CHICAGO – This summer the Illinois Humanities Council again will recognize the state’s outstanding k-12 teachers, counselors and librarians during its “True Learning, True Teaching” seminar program. Now in its 10th season, the week-long experience is designed to reward the state’s finest educators with opportunities for further learning and intellectual renewal. Each seminar contains a humanities focus, is interdisciplinary in scope, and is led by a prominent humanist scholar from a local college or university. Twenty to 25 educators will be selected to attend each of the all-expenses paid seminars. The IHC provides tuition, lodging, meals and program materials for seminar participants. The deadline for this year’s applicants is April 15, 2006.
Any Illinois K-12 teacher, librarian or counselor who has been employed for at least one year and is currently employed in an Illinois school is welcome to apply. The IHC especially encourages applications from educators who have recently joined the profession.
Educators interested in one of the seminars may request an application by calling the IHC at 312.422.5580, emailing firstname.lastname@example.org or writing to: Illinois Humanities Council, 203 N Wabash, Suite 2020, Chicago, IL 60601. Applications, as well as further information on the seminars, can also be found on the IHC website, www.prairie.org, by clicking on “True Learning, True Teaching Seminars” under “Educational Programs and Grants.” Although the “True Learning, True Teaching” seminars are dedicated to “learning for the sake of learning,” participants will be eligible for Continuing Education Units (CEUs).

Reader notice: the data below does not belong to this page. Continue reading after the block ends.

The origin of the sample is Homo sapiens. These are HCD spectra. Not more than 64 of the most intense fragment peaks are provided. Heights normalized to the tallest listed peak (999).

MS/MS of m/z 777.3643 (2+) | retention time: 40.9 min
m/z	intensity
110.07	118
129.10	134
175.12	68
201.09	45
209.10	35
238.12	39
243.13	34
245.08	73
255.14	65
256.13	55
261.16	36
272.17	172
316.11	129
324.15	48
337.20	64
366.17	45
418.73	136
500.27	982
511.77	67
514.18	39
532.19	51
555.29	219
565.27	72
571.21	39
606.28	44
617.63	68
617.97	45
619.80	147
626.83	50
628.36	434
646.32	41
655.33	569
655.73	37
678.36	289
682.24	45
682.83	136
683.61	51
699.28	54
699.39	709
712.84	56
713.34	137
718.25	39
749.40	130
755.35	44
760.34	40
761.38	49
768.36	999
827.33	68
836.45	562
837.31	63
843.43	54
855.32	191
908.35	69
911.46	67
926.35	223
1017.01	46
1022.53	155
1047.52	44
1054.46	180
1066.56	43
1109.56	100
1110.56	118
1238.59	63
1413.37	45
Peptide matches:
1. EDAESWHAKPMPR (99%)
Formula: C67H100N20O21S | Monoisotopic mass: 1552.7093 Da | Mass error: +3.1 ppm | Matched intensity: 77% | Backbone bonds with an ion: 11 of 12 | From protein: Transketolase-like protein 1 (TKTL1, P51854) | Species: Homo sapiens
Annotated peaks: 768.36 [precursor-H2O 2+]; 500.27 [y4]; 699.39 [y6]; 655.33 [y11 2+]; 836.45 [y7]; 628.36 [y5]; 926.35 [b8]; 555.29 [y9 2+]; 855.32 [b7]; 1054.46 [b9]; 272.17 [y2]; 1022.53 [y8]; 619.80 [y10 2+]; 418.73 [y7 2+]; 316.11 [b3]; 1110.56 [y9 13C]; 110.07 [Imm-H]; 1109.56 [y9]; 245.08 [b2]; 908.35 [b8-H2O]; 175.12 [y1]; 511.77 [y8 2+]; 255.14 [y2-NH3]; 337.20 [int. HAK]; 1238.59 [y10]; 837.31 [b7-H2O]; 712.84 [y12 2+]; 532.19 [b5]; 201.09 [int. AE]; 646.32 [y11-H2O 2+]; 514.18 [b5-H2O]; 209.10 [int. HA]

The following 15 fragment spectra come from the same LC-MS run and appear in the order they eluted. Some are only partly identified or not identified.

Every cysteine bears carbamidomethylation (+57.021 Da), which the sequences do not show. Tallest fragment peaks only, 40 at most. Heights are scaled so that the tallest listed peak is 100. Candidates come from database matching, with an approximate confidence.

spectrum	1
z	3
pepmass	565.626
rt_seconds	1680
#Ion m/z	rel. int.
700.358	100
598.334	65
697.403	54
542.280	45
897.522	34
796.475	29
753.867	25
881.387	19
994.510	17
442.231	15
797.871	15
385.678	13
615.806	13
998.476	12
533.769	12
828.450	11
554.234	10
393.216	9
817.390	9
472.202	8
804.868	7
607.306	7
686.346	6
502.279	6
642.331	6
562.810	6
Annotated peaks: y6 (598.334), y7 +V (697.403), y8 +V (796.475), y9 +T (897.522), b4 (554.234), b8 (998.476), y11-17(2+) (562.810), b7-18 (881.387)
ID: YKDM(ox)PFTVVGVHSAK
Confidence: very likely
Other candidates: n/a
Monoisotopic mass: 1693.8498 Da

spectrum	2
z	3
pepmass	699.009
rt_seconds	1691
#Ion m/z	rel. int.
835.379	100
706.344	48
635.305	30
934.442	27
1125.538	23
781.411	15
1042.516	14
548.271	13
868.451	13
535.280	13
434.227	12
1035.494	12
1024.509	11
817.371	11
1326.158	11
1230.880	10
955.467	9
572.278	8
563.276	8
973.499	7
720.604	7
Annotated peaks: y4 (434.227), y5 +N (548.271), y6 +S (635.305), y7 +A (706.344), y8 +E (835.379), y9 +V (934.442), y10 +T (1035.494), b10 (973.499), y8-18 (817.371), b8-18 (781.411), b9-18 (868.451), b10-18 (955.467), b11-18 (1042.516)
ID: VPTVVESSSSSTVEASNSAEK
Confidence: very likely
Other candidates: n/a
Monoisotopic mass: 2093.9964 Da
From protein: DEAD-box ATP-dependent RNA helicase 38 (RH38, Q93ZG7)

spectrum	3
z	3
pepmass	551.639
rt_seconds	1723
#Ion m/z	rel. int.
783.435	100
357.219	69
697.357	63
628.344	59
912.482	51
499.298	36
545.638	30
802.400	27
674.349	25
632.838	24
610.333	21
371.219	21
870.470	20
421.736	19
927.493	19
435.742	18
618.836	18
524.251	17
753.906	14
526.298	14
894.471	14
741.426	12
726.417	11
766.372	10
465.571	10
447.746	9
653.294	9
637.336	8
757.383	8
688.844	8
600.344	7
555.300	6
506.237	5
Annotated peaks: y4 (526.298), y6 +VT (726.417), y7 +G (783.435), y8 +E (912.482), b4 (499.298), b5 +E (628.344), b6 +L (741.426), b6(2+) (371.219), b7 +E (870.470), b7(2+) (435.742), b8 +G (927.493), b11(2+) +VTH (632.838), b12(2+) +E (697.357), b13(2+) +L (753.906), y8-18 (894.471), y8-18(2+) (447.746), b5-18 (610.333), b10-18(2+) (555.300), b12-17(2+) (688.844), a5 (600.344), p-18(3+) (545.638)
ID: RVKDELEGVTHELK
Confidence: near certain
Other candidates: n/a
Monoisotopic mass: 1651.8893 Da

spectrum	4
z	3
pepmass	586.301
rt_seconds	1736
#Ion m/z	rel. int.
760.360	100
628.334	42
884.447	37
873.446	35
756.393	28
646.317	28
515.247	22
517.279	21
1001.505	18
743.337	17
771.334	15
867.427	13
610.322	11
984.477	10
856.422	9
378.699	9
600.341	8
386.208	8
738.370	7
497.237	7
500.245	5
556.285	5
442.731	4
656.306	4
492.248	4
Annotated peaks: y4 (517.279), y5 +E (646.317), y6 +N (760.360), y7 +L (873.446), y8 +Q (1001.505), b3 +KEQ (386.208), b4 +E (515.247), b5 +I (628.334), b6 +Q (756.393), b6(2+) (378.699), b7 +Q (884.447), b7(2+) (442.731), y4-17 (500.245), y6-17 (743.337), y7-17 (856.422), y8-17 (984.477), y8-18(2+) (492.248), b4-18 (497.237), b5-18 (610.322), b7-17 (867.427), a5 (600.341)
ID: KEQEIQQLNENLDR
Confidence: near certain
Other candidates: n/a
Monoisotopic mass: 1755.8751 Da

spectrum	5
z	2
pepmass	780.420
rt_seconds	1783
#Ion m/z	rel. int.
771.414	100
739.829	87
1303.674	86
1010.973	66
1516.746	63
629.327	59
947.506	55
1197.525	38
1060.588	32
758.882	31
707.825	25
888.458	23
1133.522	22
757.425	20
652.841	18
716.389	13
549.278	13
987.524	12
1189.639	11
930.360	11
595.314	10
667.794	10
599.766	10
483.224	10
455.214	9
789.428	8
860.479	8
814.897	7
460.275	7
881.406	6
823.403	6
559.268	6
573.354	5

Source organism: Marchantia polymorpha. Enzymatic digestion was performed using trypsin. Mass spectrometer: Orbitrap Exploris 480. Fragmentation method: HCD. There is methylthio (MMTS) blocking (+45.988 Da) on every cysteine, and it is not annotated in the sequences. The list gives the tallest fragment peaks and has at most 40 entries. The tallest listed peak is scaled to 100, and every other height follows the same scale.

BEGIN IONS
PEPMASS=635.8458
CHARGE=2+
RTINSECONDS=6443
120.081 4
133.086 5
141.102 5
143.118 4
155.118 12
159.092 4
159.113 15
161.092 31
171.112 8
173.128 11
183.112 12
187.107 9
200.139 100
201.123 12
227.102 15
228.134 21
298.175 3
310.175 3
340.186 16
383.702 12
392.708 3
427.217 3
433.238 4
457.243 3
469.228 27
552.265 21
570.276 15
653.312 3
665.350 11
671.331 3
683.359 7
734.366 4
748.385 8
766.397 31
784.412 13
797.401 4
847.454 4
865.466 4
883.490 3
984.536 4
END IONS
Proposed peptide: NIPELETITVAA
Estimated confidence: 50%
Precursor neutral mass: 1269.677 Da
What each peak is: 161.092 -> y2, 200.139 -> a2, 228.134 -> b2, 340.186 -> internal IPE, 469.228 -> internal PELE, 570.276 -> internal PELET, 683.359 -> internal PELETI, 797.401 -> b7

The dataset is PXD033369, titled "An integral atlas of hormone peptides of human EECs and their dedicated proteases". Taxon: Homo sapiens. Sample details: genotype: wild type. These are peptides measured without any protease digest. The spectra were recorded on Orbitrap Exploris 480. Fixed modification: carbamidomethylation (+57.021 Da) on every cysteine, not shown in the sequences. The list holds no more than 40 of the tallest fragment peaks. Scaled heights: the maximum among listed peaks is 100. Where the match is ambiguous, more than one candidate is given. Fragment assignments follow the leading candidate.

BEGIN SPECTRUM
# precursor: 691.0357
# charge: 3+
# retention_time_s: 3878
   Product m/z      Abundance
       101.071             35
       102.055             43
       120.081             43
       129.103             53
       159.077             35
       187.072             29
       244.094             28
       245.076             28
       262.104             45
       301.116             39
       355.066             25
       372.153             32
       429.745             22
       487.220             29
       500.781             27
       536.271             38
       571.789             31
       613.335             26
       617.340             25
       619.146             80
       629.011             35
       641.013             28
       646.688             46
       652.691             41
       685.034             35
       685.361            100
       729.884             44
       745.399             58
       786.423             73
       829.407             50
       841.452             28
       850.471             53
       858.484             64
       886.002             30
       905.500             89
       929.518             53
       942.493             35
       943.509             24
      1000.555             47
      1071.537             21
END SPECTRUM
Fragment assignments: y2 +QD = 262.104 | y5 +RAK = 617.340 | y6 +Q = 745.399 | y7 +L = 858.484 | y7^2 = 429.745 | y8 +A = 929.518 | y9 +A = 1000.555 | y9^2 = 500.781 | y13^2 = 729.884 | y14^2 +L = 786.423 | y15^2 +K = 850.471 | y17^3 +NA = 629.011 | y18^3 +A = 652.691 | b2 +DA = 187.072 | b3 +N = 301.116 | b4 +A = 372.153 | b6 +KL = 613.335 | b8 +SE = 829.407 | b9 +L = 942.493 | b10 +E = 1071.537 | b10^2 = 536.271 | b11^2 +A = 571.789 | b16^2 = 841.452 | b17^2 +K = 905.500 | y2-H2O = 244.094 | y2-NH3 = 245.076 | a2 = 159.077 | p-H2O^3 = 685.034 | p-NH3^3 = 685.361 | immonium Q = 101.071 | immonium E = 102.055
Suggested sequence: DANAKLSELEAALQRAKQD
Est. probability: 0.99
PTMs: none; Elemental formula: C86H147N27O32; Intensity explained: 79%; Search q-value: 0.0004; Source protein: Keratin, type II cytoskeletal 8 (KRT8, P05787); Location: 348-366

This summer’s three seminars provide natural and idyllic settings in which to learn. Participants can choose from one of the following seminars:
- June 25-30: What Price Progress: the State and Fate of Our Species; Will Pestle, The Field Museum; Conference Center of the University of St. Mary of the Lake, Mundelein
- * July 23-28: Framing Nature: the History of Outdoor Photography; Mark Pohlad, DePaul University; Starved Rock State Park, Utica
- * July 23-28: Post-Millennium Main Street: American Town Life in the 21st Century; Chad Rohman, Dominican University; Starved Rock State Park, Utica
*(These seminars run concurrently).
“Teachers feel that the Illinois Humanities Council is allowing them to grow and learn, both as educators and as people,” said Clark Halker, Senior Program Officer with the IHC. “One teacher commented, ‘This was far superior to most of the seminars or workshops that I have attended. It was just for us — for our personal growth.’”
In addition to providing intellectual renewal, the seminars succeed in assembling a diverse group of educators from various academic disciplines and various regions of the state in a retreat atmosphere. Those selected for the seminars will also have the opportunity to visit historical sites and participate in field trips and nature walks.
The Illinois Humanities Council is a nonprofit educational organization [501 (c) 3] dedicated to fostering a culture in which the humanities are a vital part of the lives of individuals and communities. Organized in 1973 as the state affiliate of the National Endowment for the Humanities, the IHC creates programs and funds organizations that promote greater understanding of, appreciation for, and involvement in the humanities. The IHC is supported by state, federal, and private funds.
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